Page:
Politics & Policy

In Freddie Gray Case, a Baltimore Judge Strikes a Blow for Justice

Protesters confront Baltimore police shortly after Freddie Gray’s death, April 2015. (Sait Serkan Gurbuz/Reuters)
Not that it’s likely to be received as such.

If anyone doubted whether it was reasonable for police officers to feel, in FBI director James Comey’s words, a “chill wind” blowing against law enforcement, they had only to look at the prosecution of Edward Nero in Baltimore.

Nero was swept up in Baltimore district attorney Marilyn Mosby’s dragnet and indicted, along with five other officers, for his alleged role in Freddie Gray’s death. The charges against him sounded impressive — he was accused of second-degree assault, misconduct in office, and reckless endangerment — but closer examination revealed that they were worse than frivolous: They were dangerous.

Prosecutors didn’t charge Nero in connection with Gray’s death, but rather his initial arrest. In essence, they claimed that Nero and other arresting officers had a “right to stop” Gray — who’d “fled them in a high-crime area for no apparent reason” — but that they did not have grounds to handcuff him, place him prone on the ground, and search him. Nero, according to prosecutors, was independently liable for an arrest made by other officers on the scene. Moreover, prosecutors claimed that Nero criminally endangered Gray by putting him in the back of a police van without a seatbelt.

In Nero’s case, Baltimore veered dangerously close to essentially arguing that there are only two kinds of stops: lawful arrests and assaults. Baltimore defense attorney Warren Brown summed up the stakes to the New York Times: “If you’re going to go back and charge every police officer whose arrest was determined to be illegal with assault, or every search that’s deemed to be absent probable cause, you’re going to indict the entire police force.”

RELATED: Travesty in Baltimore, Next Chapter: Officer Acquitted in Second Freddie Gray Trial

That’s not to say that arrests should be a zone of immunity for police, but rather that intent matters. And that’s exactly what the judge in Nero’s case found. “There has been no evidence that the defendant intended for a crime to occur,” he wrote in his ruling. Police officers chase fleeing suspects all the time, and if they can go to prison for chasing a man, searching him, handcuffing him, and arresting him after finding what seemed to be an illegal knife, that “chill wind” they feel will become a lot chillier.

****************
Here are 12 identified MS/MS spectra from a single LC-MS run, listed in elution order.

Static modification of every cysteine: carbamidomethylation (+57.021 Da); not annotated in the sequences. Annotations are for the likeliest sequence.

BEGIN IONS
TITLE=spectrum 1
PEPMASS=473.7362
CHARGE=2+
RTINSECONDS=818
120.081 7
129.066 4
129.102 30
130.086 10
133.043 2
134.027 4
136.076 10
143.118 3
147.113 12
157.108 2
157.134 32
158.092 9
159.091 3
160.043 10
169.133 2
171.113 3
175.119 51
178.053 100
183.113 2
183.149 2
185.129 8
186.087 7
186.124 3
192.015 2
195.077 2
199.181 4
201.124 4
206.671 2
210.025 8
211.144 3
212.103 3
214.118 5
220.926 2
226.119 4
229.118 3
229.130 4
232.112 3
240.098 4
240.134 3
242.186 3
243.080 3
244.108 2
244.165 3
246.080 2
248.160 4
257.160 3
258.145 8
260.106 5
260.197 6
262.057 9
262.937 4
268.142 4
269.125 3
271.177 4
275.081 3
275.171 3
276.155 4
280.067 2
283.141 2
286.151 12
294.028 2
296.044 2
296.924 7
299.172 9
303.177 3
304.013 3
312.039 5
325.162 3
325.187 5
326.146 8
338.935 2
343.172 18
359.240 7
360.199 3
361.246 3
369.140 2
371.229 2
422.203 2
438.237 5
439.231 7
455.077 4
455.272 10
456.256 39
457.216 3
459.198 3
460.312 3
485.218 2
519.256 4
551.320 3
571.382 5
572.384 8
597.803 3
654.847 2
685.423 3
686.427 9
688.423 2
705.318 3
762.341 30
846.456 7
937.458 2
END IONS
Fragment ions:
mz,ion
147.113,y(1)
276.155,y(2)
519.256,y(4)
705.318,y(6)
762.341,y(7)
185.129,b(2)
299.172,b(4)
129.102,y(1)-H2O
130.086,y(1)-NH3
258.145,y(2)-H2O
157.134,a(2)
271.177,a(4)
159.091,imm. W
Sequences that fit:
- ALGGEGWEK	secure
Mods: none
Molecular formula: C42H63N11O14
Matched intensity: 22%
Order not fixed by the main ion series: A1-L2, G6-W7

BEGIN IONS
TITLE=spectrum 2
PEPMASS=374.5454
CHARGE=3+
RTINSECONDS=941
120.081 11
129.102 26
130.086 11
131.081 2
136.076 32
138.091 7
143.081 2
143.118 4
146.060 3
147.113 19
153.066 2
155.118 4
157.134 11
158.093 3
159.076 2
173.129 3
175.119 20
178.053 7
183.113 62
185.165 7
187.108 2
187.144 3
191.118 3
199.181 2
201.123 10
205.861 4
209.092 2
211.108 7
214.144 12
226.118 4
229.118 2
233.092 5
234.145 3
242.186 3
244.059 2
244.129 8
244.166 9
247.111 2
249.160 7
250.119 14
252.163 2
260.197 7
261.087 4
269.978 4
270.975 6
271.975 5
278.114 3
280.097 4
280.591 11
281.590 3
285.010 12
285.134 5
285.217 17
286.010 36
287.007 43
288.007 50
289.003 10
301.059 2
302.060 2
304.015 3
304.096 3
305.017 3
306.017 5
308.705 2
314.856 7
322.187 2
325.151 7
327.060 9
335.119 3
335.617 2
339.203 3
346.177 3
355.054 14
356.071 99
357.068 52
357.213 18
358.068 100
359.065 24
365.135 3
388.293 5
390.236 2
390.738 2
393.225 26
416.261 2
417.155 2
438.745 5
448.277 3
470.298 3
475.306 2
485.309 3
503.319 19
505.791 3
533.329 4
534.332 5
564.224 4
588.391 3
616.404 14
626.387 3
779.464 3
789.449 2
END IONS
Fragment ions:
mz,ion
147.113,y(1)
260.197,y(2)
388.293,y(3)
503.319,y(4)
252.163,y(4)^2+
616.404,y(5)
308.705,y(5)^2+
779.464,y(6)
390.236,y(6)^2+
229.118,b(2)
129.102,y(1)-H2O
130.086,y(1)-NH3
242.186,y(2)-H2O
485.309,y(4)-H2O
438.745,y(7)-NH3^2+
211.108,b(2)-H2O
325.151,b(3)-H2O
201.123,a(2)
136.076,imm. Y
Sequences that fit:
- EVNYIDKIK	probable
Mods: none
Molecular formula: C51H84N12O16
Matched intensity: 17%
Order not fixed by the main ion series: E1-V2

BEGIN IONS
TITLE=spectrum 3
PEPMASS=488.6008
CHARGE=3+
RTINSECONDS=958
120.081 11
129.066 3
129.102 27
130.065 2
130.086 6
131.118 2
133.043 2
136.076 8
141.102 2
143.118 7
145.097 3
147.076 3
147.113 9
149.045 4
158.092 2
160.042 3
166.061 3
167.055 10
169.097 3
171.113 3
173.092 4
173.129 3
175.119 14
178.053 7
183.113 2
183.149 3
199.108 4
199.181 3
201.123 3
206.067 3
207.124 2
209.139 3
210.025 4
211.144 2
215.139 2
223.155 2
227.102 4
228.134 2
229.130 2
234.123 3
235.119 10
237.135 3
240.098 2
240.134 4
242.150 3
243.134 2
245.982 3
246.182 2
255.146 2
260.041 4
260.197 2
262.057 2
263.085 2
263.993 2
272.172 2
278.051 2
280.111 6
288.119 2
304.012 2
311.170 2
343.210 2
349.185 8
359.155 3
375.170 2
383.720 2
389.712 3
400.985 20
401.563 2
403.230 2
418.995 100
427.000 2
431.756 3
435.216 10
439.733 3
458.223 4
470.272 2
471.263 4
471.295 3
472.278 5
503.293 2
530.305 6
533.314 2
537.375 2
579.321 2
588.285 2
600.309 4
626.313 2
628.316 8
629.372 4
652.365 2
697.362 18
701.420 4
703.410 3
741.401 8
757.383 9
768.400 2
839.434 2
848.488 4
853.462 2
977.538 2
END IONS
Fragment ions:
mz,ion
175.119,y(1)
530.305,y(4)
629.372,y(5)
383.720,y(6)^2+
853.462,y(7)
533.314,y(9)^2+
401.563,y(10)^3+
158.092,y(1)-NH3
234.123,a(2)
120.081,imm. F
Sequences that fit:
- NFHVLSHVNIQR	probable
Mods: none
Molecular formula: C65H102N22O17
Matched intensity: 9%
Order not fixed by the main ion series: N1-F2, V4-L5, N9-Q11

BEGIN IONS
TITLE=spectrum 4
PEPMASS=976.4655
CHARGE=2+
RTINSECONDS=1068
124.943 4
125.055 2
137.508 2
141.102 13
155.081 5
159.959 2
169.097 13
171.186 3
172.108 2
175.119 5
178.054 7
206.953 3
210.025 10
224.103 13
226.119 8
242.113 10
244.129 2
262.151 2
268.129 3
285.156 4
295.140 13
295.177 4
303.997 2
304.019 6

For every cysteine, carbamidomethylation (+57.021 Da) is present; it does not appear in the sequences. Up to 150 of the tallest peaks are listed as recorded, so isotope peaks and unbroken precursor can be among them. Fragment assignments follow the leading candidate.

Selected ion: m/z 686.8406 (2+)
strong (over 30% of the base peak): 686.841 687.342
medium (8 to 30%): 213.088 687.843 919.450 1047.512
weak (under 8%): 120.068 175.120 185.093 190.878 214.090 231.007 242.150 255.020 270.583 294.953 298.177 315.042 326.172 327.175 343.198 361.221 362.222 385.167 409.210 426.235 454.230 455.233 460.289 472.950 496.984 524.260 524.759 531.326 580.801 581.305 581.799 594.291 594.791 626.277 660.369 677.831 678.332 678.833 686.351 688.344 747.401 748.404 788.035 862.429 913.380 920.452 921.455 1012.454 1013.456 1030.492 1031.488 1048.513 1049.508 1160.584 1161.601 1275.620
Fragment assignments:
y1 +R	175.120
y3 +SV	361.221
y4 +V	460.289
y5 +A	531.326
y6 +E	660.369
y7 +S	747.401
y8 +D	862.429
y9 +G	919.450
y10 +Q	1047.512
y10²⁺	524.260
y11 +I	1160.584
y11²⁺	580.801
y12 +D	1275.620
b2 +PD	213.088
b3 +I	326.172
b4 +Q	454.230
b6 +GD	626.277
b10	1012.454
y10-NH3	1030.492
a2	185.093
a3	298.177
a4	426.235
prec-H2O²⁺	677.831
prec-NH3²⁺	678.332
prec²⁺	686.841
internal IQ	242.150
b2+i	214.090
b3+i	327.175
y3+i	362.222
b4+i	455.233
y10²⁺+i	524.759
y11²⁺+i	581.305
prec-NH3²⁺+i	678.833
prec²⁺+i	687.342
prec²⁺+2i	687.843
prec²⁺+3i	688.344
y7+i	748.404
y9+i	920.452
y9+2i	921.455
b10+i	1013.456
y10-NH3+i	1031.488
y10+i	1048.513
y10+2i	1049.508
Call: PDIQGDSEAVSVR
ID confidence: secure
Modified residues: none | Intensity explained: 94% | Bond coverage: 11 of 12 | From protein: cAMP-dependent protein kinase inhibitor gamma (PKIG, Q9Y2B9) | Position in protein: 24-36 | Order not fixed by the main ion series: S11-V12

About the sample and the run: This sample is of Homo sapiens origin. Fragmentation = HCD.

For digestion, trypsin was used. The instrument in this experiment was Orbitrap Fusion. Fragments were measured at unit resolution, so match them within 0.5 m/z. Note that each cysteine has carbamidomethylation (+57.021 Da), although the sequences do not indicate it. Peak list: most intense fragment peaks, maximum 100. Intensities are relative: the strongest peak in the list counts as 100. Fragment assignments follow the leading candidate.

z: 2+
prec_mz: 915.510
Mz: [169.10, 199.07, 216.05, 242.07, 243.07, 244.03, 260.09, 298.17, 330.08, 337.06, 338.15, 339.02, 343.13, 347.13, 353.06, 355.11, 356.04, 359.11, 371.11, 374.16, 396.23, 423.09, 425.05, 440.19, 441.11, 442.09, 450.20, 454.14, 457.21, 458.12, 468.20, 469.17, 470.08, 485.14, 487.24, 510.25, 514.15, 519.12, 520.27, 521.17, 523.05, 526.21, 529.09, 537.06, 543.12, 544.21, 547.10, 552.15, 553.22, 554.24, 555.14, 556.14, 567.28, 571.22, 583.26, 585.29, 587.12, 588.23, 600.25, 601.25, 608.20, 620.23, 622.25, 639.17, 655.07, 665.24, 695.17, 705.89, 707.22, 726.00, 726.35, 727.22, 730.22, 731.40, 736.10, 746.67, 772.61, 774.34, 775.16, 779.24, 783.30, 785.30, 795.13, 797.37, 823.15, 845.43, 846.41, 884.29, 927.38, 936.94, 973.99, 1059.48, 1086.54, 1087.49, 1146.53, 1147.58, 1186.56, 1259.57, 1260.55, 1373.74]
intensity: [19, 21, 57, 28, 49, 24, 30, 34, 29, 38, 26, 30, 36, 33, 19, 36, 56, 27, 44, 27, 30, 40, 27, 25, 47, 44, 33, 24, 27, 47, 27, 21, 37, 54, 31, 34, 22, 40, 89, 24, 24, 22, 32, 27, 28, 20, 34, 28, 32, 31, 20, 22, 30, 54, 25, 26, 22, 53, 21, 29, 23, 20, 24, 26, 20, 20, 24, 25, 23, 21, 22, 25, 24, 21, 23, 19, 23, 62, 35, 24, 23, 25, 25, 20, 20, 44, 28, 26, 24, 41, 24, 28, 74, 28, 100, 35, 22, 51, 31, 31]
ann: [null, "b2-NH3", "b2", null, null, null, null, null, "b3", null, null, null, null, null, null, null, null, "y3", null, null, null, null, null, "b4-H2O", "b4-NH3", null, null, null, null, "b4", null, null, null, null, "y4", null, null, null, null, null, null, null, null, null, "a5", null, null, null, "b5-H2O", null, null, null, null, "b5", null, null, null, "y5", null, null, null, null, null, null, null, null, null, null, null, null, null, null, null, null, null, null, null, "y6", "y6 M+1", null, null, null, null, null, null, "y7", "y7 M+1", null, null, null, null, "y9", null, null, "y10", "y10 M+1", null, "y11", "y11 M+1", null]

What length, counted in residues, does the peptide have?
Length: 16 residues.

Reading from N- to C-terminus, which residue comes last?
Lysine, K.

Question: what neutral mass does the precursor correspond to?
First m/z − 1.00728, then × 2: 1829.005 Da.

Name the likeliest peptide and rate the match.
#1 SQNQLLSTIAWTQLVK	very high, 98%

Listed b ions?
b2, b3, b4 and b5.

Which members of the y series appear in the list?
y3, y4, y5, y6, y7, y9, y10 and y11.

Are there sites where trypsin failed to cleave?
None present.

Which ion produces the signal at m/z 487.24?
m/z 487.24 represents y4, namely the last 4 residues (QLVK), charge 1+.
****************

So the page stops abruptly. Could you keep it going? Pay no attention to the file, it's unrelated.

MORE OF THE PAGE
To charge an officer with a crime under such circumstances is to stampede directly to the most draconian possible punishment when an array of less-severe measures can serve to check his misconduct and/or compensate those who have been its victims — including departmental discipline and civil damages. But no, in this case, with a mob crying for vengeance, Mosby charged as many people as she could, consequences be damned.

#share#We are now more than one year removed from Gray’s death. In that time, hundreds more black men have died in the course of dramatic crime spikes in major American cities. At the same time, in many of those same cities, police have made fewer arrests, executed fewer stops, and confiscated fewer weapons. At least one prominent skeptic is now asserting that the so-called “Ferguson effect” is the “leading hypothesis” to explain the crime surge, and statistical site FiveThirtyEight has done more than anyone to document its existence in Chicago.

There is a chance that the Nero verdict will strike at least a small blow for sanity and reason, but it’s more likely that the outcome will cause Black Lives Matter and its sympathizers to redouble their efforts. As soon as the decision came down, there was an ugly scene outside the courthouse in Baltimore as protesters chased and surrounded Nero’s family — people unquestionably innocent of any wrongdoing:

No one believes that every single police officer is a person of integrity. And certainly no one with any sense believes that all police are law-abiding. When there is probable cause to believe that an officer has committed a crime, they should face prosecution to the same extent as any other citizen. But when politicians respond to riots with indictments — and then when activists respond to acquittals with chants of “no justice, no peace” — it is certainly understandable that police feel besieged.

It will always be the case that policing violence and criminality is ugly and imprecise. Police who work in America’s worst neighborhoods aren’t going to make every call right, and if the new standard is that even arguably bad calls should be prosecuted, then it is entirely rational for them to adopt less aggressive, more cautious tactics in response.

RELATED: A Prosecution That Threatens a City

Black Lives Matter activists and their white-progressive enablers seem not to care. In the rough calculus of social justice, it appears that lives taken by civilians matter far less than lives taken by police, and if hundreds more have to die to save the few, then so be it. After all, isn’t there an old saying about omelettes and eggs that applies?

Officer Nero rightly walks free. Now would be the ideal time to rethink the anti-police witch-hunt, but I won’t hold my breath. The narrative of police oppression is too fixed in the leftist mind, and progressive elites still have too much to gain by keeping it that way.

— David French is an attorney, and a staff writer at National Review.

David French is a senior writer for National Review, a senior fellow at the National Review Institute, and a veteran of Operation Iraqi Freedom.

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